PlanetOut.com consists of a network of Web sites that serve the LGBT (lesbian, gay, bisexual, and transgender) community, including Gay.com, Advocate.com, and RSVPvacations.com. When PlanetOut brought Cignarella on board in June 2006, his job was to consolidate and upgrade an aging production system, and make sure any new system was reliable and easy to monitor. "I was brought in to change things pretty dramatically," he says. "It was a challenged environment. PlanetOut had been around for quite some time and the operations team didn't keep up."
Cignarella brought the number of servers down to 200, using a combination of CPU upgrades and virtualization to accomplish his goal. To keep tabs on network traffic and operation, he knew he needed a good monitor. "It was one of the first things on my plate," he says. Because of his familiarity with open source software at a previous job, Cignarella knew he could trust an open source application to be reliable and flexible enough to keep tabs on his Sun servers. He had no problem convincing management that open source was the way to go. "There was no resistance. The resistance was, 'Oh we're about to spend a big chunk of money upgrading these servers,' but there wasn't any question about using open source."
Because PlanetOut gave Cignarella only a few months to complete the server consolidation and upgrade, he had to move fast on choosing a monitor. Staying with the commercial product already in place was not an option. Cignarella evaluated two open source products -- Nagios and GroundWork Open Source's Monitor -- and chose the latter because of the level of visibility into the network processes it gives him.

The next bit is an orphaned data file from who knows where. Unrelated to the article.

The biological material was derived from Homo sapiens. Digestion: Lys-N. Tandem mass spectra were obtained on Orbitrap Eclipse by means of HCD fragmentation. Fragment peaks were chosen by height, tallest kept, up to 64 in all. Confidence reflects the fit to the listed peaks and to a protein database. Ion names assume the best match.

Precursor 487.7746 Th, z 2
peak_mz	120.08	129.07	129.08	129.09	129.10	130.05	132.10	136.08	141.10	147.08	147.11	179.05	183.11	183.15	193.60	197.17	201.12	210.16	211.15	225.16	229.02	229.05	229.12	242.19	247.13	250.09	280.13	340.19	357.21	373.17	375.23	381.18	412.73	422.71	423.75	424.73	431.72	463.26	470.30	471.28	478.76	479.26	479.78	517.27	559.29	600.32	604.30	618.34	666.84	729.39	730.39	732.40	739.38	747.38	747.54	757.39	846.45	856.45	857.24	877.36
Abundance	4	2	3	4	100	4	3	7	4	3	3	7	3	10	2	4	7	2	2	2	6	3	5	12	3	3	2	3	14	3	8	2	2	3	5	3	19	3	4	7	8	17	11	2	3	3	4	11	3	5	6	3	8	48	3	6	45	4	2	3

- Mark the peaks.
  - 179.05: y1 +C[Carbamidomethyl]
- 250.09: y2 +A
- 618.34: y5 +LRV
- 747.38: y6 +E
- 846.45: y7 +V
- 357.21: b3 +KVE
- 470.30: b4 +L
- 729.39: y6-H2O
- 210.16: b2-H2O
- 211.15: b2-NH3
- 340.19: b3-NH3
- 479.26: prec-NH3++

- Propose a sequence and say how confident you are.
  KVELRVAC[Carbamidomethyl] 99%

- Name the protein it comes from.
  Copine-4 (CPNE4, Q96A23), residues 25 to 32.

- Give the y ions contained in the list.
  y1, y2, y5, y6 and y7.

Cignarella called the GroundWork deployment "incredibly fast. We had it up and running in 30 days from nothing." And though the price was right, he prefers the word value. "If something's cheap but it stinks, I'm still not going to buy it."
He encourages other IT directors not to be "scared" of open source software. "There are many organizations that think there's no support, so we need to stay away from it," he says. "Bigger companies just spend the money [for a commercial product]. But often you do that, and you don't really get anything for it. You don't need to be afraid of open source software -- it just requires a certain kind of admin who is buying into the mentality, and isn't afraid to go find the solutions to problems. The answers are out there, it just requires a different way of finding them.
"I don't try to think of it as 'open source or commercial', but 'What is the right thing to solve the problem?' If it happens to be open source and free, all the better."